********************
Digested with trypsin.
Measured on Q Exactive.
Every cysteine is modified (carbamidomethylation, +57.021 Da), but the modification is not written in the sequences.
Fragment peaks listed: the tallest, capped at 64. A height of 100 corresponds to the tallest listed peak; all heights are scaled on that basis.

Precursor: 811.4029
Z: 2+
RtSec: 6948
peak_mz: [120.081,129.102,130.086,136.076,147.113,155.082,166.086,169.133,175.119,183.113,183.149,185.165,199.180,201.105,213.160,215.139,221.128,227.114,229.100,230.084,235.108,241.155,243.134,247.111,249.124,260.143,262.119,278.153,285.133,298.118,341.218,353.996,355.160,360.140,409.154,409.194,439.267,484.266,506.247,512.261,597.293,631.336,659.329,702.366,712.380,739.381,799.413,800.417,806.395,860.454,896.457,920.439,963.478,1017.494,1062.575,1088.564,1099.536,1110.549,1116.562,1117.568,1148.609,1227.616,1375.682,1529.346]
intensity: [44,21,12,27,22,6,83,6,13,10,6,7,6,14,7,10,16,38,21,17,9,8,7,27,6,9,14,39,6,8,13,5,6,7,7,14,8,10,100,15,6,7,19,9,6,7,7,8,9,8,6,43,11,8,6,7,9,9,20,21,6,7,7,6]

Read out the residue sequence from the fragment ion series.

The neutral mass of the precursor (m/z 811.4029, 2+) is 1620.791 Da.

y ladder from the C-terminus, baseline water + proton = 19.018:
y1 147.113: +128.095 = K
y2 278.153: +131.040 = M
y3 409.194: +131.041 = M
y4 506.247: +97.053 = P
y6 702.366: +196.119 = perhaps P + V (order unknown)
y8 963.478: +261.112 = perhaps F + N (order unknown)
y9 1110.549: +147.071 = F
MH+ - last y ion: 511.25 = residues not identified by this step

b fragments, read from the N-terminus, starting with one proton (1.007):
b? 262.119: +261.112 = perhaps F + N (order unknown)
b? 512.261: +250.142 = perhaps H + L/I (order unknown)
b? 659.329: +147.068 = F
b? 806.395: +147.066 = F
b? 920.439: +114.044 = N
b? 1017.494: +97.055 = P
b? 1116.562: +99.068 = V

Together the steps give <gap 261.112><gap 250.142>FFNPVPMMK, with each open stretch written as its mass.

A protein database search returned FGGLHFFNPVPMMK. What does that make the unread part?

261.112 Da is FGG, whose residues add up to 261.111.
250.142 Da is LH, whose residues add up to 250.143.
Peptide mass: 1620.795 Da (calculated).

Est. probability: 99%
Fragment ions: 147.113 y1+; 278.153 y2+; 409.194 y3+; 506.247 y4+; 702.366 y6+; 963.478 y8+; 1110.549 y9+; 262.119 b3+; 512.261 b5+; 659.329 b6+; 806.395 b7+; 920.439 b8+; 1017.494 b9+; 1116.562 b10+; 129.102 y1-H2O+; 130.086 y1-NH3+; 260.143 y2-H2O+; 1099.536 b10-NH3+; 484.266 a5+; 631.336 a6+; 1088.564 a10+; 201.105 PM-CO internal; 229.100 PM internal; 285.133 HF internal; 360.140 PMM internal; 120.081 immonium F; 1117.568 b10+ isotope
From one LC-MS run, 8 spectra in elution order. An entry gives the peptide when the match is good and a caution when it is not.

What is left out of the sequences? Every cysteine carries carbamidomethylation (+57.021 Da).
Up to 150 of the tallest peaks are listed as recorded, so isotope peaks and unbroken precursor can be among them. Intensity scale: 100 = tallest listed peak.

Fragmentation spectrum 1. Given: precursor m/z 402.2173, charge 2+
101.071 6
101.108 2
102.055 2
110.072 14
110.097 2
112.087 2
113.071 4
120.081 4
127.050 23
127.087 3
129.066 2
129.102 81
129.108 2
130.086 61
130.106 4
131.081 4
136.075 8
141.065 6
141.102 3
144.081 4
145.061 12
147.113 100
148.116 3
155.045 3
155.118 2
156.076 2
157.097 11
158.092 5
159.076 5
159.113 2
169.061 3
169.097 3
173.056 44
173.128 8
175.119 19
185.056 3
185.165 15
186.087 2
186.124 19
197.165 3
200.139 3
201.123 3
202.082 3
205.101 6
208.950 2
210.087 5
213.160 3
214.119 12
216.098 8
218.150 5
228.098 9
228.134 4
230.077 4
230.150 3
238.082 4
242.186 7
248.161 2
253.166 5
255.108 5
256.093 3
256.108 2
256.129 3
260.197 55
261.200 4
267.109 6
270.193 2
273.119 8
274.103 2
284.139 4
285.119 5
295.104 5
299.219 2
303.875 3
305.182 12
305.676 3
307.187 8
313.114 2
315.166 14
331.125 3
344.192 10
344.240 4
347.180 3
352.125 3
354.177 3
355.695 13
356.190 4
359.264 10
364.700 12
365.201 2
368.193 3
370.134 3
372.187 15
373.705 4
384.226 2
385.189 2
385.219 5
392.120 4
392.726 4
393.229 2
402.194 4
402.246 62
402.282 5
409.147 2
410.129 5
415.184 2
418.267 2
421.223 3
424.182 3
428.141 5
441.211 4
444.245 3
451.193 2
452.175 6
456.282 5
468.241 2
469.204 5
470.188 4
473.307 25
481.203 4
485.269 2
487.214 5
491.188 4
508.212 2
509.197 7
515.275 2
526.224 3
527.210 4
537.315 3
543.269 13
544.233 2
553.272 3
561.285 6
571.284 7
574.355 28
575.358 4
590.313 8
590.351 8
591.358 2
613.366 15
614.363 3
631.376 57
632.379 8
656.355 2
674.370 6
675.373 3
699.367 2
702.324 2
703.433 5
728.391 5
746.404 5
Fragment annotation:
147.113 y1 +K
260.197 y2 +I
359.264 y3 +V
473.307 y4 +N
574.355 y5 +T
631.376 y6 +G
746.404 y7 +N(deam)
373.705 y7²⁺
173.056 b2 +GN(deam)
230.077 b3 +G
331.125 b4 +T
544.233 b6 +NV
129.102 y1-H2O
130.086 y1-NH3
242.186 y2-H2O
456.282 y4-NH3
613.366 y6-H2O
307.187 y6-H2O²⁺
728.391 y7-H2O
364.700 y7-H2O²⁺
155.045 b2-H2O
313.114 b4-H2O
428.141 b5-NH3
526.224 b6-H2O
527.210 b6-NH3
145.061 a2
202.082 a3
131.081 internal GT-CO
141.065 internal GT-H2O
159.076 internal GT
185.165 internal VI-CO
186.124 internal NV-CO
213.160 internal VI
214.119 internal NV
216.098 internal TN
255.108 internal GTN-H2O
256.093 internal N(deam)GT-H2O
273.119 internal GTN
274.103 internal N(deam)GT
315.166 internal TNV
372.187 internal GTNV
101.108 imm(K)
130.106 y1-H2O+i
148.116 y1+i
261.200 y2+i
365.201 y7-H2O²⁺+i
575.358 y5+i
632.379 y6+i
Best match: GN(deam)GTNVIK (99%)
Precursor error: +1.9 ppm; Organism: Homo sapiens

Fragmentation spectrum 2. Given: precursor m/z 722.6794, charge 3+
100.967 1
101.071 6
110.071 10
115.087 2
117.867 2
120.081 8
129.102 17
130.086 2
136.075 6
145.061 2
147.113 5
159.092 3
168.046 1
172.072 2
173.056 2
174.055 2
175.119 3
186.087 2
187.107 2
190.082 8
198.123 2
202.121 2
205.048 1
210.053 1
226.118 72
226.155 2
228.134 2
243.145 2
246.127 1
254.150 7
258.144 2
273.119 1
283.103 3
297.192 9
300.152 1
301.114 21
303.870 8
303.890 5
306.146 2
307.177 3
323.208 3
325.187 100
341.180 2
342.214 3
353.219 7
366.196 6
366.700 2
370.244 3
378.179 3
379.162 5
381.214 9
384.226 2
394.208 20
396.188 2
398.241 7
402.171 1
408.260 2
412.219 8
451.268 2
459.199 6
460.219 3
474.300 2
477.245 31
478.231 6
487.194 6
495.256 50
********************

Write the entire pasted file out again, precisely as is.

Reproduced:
Digested with trypsin.
Measured on Q Exactive.
Every cysteine is modified (carbamidomethylation, +57.021 Da), but the modification is not written in the sequences.
Fragment peaks listed: the tallest, capped at 64. A height of 100 corresponds to the tallest listed peak; all heights are scaled on that basis.

Precursor: 811.4029
Z: 2+
RtSec: 6948
peak_mz: [120.081,129.102,130.086,136.076,147.113,155.082,166.086,169.133,175.119,183.113,183.149,185.165,199.180,201.105,213.160,215.139,221.128,227.114,229.100,230.084,235.108,241.155,243.134,247.111,249.124,260.143,262.119,278.153,285.133,298.118,341.218,353.996,355.160,360.140,409.154,409.194,439.267,484.266,506.247,512.261,597.293,631.336,659.329,702.366,712.380,739.381,799.413,800.417,806.395,860.454,896.457,920.439,963.478,1017.494,1062.575,1088.564,1099.536,1110.549,1116.562,1117.568,1148.609,1227.616,1375.682,1529.346]
intensity: [44,21,12,27,22,6,83,6,13,10,6,7,6,14,7,10,16,38,21,17,9,8,7,27,6,9,14,39,6,8,13,5,6,7,7,14,8,10,100,15,6,7,19,9,6,7,7,8,9,8,6,43,11,8,6,7,9,9,20,21,6,7,7,6]

Read out the residue sequence from the fragment ion series.

The neutral mass of the precursor (m/z 811.4029, 2+) is 1620.791 Da.

y ladder from the C-terminus, baseline water + proton = 19.018:
y1 147.113: +128.095 = K
y2 278.153: +131.040 = M
y3 409.194: +131.041 = M
y4 506.247: +97.053 = P
y6 702.366: +196.119 = perhaps P + V (order unknown)
y8 963.478: +261.112 = perhaps F + N (order unknown)
y9 1110.549: +147.071 = F
MH+ - last y ion: 511.25 = residues not identified by this step

b fragments, read from the N-terminus, starting with one proton (1.007):
b? 262.119: +261.112 = perhaps F + N (order unknown)
b? 512.261: +250.142 = perhaps H + L/I (order unknown)
b? 659.329: +147.068 = F
b? 806.395: +147.066 = F
b? 920.439: +114.044 = N
b? 1017.494: +97.055 = P
b? 1116.562: +99.068 = V

Together the steps give <gap 261.112><gap 250.142>FFNPVPMMK, with each open stretch written as its mass.

A protein database search returned FGGLHFFNPVPMMK. What does that make the unread part?

261.112 Da is FGG, whose residues add up to 261.111.
250.142 Da is LH, whose residues add up to 250.143.
Peptide mass: 1620.795 Da (calculated).

Est. probability: 99%
Fragment ions: 147.113 y1+; 278.153 y2+; 409.194 y3+; 506.247 y4+; 702.366 y6+; 963.478 y8+; 1110.549 y9+; 262.119 b3+; 512.261 b5+; 659.329 b6+; 806.395 b7+; 920.439 b8+; 1017.494 b9+; 1116.562 b10+; 129.102 y1-H2O+; 130.086 y1-NH3+; 260.143 y2-H2O+; 1099.536 b10-NH3+; 484.266 a5+; 631.336 a6+; 1088.564 a10+; 201.105 PM-CO internal; 229.100 PM internal; 285.133 HF internal; 360.140 PMM internal; 120.081 immonium F; 1117.568 b10+ isotope
From one LC-MS run, 8 spectra in elution order. An entry gives the peptide when the match is good and a caution when it is not.

What is left out of the sequences? Every cysteine carries carbamidomethylation (+57.021 Da).
Up to 150 of the tallest peaks are listed as recorded, so isotope peaks and unbroken precursor can be among them. Intensity scale: 100 = tallest listed peak.

Fragmentation spectrum 1. Given: precursor m/z 402.2173, charge 2+
101.071 6
101.108 2
102.055 2
110.072 14
110.097 2
112.087 2
113.071 4
120.081 4
127.050 23
127.087 3
129.066 2
129.102 81
129.108 2
130.086 61
130.106 4
131.081 4
136.075 8
141.065 6
141.102 3
144.081 4
145.061 12
147.113 100
148.116 3
155.045 3
155.118 2
156.076 2
157.097 11
158.092 5
159.076 5
159.113 2
169.061 3
169.097 3
173.056 44
173.128 8
175.119 19
185.056 3
185.165 15
186.087 2
186.124 19
197.165 3
200.139 3
201.123 3
202.082 3
205.101 6
208.950 2
210.087 5
213.160 3
214.119 12
216.098 8
218.150 5
228.098 9
228.134 4
230.077 4
230.150 3
238.082 4
242.186 7
248.161 2
253.166 5
255.108 5
256.093 3
256.108 2
256.129 3
260.197 55
261.200 4
267.109 6
270.193 2
273.119 8
274.103 2
284.139 4
285.119 5
295.104 5
299.219 2
303.875 3
305.182 12
305.676 3
307.187 8
313.114 2
315.166 14
331.125 3
344.192 10
344.240 4
347.180 3
352.125 3
354.177 3
355.695 13
356.190 4
359.264 10
364.700 12
365.201 2
368.193 3
370.134 3
372.187 15
373.705 4
384.226 2
385.189 2
385.219 5
392.120 4
392.726 4
393.229 2
402.194 4
402.246 62
402.282 5
409.147 2
410.129 5
415.184 2
418.267 2
421.223 3
424.182 3
428.141 5
441.211 4
444.245 3
451.193 2
452.175 6
456.282 5
468.241 2
469.204 5
470.188 4
473.307 25
481.203 4
485.269 2
487.214 5
491.188 4
508.212 2
509.197 7
515.275 2
526.224 3
527.210 4
537.315 3
543.269 13
544.233 2
553.272 3
561.285 6
571.284 7
574.355 28
575.358 4
590.313 8
590.351 8
591.358 2
613.366 15
614.363 3
631.376 57
632.379 8
656.355 2
674.370 6
675.373 3
699.367 2
702.324 2
703.433 5
728.391 5
746.404 5
Fragment annotation:
147.113 y1 +K
260.197 y2 +I
359.264 y3 +V
473.307 y4 +N
574.355 y5 +T
631.376 y6 +G
746.404 y7 +N(deam)
373.705 y7²⁺
173.056 b2 +GN(deam)
230.077 b3 +G
331.125 b4 +T
544.233 b6 +NV
129.102 y1-H2O
130.086 y1-NH3
242.186 y2-H2O
456.282 y4-NH3
613.366 y6-H2O
307.187 y6-H2O²⁺
728.391 y7-H2O
364.700 y7-H2O²⁺
155.045 b2-H2O
313.114 b4-H2O
428.141 b5-NH3
526.224 b6-H2O
527.210 b6-NH3
145.061 a2
202.082 a3
131.081 internal GT-CO
141.065 internal GT-H2O
159.076 internal GT
185.165 internal VI-CO
186.124 internal NV-CO
213.160 internal VI
214.119 internal NV
216.098 internal TN
255.108 internal GTN-H2O
256.093 internal N(deam)GT-H2O
273.119 internal GTN
274.103 internal N(deam)GT
315.166 internal TNV
372.187 internal GTNV
101.108 imm(K)
130.106 y1-H2O+i
148.116 y1+i
261.200 y2+i
365.201 y7-H2O²⁺+i
575.358 y5+i
632.379 y6+i
Best match: GN(deam)GTNVIK (99%)
Precursor error: +1.9 ppm; Organism: Homo sapiens

Fragmentation spectrum 2. Given: precursor m/z 722.6794, charge 3+
100.967 1
101.071 6
110.071 10
115.087 2
117.867 2
120.081 8
129.102 17
130.086 2
136.075 6
145.061 2
147.113 5
159.092 3
168.046 1
172.072 2
173.056 2
174.055 2
175.119 3
186.087 2
187.107 2
190.082 8
198.123 2
202.121 2
205.048 1
210.053 1
226.118 72
226.155 2
228.134 2
243.145 2
246.127 1
254.150 7
258.144 2
273.119 1
283.103 3
297.192 9
300.152 1
301.114 21
303.870 8
303.890 5
306.146 2
307.177 3
323.208 3
325.187 100
341.180 2
342.214 3
353.219 7
366.196 6
366.700 2
370.244 3
378.179 3
379.162 5
381.214 9
384.226 2
394.208 20
396.188 2
398.241 7
402.171 1
408.260 2
412.219 8
451.268 2
459.199 6
460.219 3
474.300 2
477.245 31
478.231 6
487.194 6
495.256 50